Jeb: US Has ‘Duty to Act’ On Human Rights Abuses, Especially If We Have Unique ‘Special Forces Capabilities’

Republican presidential candidate and former Florida Governor Jeb Bush stated “we have a duty to act, particularly if it requires the special forces capabilities that only the United States has” in the cases of human rights abuses and genocide, although “it has to be measured and what’s our security interests, what’s in our interests, how do we protect our shores?” In an interview broadcast on Wednesday’s broadcast of the Fox News Channel’s “On the Record.”

When asked about the US’ responsibility in cases of human rights abuses and genocides such as Nigeria and Sudan [relevant exchange begins around 7:50], Jeb said, “I think in every case it has to be measured and what’s our security interests, what’s in our interests, how do we protect our shores? But we also have a moral obligation that is important. And it may not be the first priority which, I think, is security with our allies, and security of the homeland, but I think we have a duty to act, particularly if it requires the special forces capabilities that only the United States has. So, if it’s Boko Haram in northern Nigeria, or other — another place where we’re not putting people in harm’s way in a rash fashion, but we’re doing it in a serious, strategic way, why not? Why not save Christian girls that are enslaved and raped. Why not save people that are being burned to death in cages or bombed?”

He added, “the question is, do we have the capability to act in a way that can change the equation? … you have to assess what the risks are, determine what — the best you can, what the outcome can be by using the special capabilities that we have that only we have, and I don’t think we should just be cautious to the point of inaction. Because I think there are circumstances where had we acted, we would have saved lives. And it’s the same thing when we send the Navy. Is it appropriate to send the Navy after the tsunami in Asia? I would say yeah.”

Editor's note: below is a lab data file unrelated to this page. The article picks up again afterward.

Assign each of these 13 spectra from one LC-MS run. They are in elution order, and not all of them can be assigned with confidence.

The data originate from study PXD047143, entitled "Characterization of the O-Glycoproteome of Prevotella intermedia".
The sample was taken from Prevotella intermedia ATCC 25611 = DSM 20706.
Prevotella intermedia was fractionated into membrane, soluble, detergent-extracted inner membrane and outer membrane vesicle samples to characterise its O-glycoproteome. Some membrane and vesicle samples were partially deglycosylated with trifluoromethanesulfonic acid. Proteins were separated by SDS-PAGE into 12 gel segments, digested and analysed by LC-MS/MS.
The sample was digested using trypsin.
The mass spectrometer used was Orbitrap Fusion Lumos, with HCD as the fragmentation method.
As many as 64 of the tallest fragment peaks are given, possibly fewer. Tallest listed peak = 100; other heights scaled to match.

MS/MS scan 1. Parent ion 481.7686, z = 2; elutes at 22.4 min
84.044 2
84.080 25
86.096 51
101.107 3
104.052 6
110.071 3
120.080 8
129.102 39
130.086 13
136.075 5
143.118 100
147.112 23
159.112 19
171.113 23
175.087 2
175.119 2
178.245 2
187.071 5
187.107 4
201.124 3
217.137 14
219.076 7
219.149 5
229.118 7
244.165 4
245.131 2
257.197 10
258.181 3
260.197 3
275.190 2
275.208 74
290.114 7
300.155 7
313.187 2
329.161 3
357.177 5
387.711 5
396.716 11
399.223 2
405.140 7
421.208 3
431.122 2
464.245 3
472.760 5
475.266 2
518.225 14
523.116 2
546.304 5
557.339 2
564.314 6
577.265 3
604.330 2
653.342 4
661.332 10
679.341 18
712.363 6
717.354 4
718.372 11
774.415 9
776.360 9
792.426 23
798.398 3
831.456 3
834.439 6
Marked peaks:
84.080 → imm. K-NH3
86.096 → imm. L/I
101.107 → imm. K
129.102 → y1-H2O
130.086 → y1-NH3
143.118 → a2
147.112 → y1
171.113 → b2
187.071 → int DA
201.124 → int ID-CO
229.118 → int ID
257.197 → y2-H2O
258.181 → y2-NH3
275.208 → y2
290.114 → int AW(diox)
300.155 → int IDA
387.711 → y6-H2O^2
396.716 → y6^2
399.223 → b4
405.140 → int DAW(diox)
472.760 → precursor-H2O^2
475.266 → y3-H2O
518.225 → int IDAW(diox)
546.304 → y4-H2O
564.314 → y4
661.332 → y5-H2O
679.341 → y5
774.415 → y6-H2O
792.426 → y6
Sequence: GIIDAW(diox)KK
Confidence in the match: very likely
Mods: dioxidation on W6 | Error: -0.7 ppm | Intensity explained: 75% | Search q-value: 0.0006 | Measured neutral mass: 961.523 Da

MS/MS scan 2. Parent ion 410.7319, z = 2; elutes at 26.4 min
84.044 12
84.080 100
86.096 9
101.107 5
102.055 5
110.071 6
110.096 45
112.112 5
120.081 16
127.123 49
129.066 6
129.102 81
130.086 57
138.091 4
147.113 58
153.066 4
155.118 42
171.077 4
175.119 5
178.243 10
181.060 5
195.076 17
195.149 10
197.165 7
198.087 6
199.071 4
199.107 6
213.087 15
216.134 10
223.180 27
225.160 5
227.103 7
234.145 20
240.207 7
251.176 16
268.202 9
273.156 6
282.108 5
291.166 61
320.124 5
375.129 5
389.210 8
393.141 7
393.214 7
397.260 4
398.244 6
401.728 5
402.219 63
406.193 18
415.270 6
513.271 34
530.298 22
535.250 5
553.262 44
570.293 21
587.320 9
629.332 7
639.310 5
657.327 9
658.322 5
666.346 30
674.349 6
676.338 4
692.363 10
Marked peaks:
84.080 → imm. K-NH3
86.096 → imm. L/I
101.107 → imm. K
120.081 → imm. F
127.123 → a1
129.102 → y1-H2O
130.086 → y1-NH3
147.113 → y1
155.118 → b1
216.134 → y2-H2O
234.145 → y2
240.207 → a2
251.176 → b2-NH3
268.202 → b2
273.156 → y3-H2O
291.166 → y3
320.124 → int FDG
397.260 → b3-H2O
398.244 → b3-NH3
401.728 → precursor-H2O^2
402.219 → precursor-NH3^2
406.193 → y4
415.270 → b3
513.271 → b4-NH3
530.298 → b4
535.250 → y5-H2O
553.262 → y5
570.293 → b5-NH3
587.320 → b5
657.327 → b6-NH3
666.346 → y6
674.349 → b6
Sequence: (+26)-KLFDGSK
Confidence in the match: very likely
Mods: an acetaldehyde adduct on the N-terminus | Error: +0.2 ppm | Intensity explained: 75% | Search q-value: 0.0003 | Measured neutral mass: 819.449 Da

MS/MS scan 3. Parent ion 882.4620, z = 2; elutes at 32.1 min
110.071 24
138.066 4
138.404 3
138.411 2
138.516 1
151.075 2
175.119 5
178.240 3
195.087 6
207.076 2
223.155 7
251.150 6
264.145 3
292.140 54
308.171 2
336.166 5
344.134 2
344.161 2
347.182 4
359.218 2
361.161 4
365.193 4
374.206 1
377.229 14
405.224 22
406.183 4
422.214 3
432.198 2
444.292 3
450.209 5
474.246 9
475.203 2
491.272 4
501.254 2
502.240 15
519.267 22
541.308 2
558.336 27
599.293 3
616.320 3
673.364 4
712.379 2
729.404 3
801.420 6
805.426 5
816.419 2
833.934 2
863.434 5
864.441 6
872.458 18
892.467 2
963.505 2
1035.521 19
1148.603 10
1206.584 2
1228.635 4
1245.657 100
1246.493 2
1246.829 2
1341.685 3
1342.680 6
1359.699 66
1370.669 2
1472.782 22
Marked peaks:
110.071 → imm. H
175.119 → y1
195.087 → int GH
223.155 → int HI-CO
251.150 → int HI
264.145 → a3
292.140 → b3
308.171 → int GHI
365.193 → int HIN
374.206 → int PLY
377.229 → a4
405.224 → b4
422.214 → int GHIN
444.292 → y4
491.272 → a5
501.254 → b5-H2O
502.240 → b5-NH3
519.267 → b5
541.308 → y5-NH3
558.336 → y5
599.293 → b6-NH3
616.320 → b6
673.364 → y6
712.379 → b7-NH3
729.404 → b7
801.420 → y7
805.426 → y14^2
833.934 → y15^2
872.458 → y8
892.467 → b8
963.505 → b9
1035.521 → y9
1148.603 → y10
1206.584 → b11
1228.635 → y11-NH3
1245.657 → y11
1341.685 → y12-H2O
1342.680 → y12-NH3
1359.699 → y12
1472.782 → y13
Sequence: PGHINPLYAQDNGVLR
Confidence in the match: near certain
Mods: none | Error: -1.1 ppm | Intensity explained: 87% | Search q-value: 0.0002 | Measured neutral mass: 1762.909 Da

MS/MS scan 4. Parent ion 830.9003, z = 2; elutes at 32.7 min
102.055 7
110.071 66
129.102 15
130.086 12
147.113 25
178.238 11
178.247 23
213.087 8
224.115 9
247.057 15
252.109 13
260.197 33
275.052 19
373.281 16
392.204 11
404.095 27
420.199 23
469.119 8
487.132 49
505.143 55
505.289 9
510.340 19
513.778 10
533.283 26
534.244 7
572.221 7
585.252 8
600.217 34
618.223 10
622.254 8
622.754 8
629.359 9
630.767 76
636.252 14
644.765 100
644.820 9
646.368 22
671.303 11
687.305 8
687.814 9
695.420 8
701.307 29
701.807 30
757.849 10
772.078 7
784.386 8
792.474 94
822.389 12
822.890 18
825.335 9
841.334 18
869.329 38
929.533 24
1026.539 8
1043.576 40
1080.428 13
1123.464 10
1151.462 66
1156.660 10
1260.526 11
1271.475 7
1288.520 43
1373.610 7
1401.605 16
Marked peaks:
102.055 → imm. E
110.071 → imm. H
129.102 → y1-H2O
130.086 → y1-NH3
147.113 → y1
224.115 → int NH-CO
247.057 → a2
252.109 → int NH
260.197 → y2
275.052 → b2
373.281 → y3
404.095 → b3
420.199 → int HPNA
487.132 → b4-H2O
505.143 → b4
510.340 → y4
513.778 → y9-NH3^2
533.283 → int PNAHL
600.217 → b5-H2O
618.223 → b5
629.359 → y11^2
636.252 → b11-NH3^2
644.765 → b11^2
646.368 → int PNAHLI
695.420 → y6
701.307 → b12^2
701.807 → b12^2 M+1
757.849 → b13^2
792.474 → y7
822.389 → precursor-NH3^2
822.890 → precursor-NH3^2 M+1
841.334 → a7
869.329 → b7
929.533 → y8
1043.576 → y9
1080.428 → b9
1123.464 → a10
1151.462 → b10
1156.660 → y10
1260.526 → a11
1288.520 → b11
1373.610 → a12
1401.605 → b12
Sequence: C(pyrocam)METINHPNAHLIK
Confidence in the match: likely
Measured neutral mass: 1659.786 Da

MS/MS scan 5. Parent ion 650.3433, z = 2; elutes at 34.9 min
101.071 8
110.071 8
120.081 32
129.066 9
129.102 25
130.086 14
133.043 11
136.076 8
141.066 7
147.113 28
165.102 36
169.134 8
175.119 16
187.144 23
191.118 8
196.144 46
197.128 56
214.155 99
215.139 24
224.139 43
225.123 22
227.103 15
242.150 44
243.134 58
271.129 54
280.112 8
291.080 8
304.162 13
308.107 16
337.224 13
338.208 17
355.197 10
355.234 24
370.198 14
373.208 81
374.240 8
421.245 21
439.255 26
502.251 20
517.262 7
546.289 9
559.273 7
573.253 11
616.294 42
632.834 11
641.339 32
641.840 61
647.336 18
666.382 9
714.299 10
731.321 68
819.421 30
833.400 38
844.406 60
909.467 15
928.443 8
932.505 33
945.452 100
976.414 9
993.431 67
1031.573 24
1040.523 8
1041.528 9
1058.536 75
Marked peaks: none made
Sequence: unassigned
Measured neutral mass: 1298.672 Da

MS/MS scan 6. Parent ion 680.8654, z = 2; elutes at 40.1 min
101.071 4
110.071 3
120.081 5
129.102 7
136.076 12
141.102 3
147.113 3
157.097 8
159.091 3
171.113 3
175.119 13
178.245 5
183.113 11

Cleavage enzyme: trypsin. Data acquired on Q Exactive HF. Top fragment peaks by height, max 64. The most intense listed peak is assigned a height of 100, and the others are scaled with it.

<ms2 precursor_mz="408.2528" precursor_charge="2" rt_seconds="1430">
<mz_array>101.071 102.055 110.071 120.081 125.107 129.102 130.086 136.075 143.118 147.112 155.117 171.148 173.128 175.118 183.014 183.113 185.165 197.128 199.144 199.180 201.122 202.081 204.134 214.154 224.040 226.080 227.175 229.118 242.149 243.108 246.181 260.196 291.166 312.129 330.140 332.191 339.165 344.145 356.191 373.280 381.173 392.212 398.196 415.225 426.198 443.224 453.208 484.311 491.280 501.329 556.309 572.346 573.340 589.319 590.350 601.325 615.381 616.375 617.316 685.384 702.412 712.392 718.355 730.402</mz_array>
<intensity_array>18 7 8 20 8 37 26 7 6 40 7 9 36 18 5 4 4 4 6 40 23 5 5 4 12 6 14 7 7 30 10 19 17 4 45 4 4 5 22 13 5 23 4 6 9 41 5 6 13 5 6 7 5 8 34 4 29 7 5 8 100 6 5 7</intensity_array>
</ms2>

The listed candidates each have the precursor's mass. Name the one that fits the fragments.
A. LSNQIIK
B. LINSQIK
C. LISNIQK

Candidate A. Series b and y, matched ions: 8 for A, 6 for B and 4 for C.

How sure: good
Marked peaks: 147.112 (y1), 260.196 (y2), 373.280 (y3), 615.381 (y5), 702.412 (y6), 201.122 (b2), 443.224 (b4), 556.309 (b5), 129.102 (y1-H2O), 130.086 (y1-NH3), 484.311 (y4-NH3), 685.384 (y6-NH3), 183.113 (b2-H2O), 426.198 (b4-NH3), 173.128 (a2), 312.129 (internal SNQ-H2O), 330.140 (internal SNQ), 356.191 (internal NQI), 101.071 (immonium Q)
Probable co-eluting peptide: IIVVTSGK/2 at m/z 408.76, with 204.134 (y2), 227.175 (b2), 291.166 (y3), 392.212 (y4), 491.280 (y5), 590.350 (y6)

Jeb concluded, “I think that’s the kind of investment we need to make. But there are places where our involvement wouldn’t yield the kind of result that you and I would want to see.”

Jeb also commented on US foreign aid, stating, “our foreign aid should reflect our values, should reflect our free market philosophy economically. We shouldn’t give aid to countries…that deters their interest in reforming so that their people can rise up.”

He added that trying to use foreign aid to win friends isn’t the “proper use” of foreign aid,” and “that it never works.”

Jeb continued, “Better to provide support that would allow an entrepreneur to be able to rise up. You remember the revolution in Tunisia. It was started by a small businessman who was frustrated beyond belief that the crony capitalism of Tunisia did not allow him to have a business where he could grow, and he killed himself, and it created the spark for a revolution. we should be on the side of the people like that, rather than supporting regimes that suppress aspirations the of their people. We should have foreign aid that helps them understand what freedom is all about, about free market economics, and about the freedom, tolerance, and the freedom of our country. Just by providing support to despots to maintain their presence is not necessary. That’s a waste of money.”

Follow Ian Hanchett on Twitter @IanHanchett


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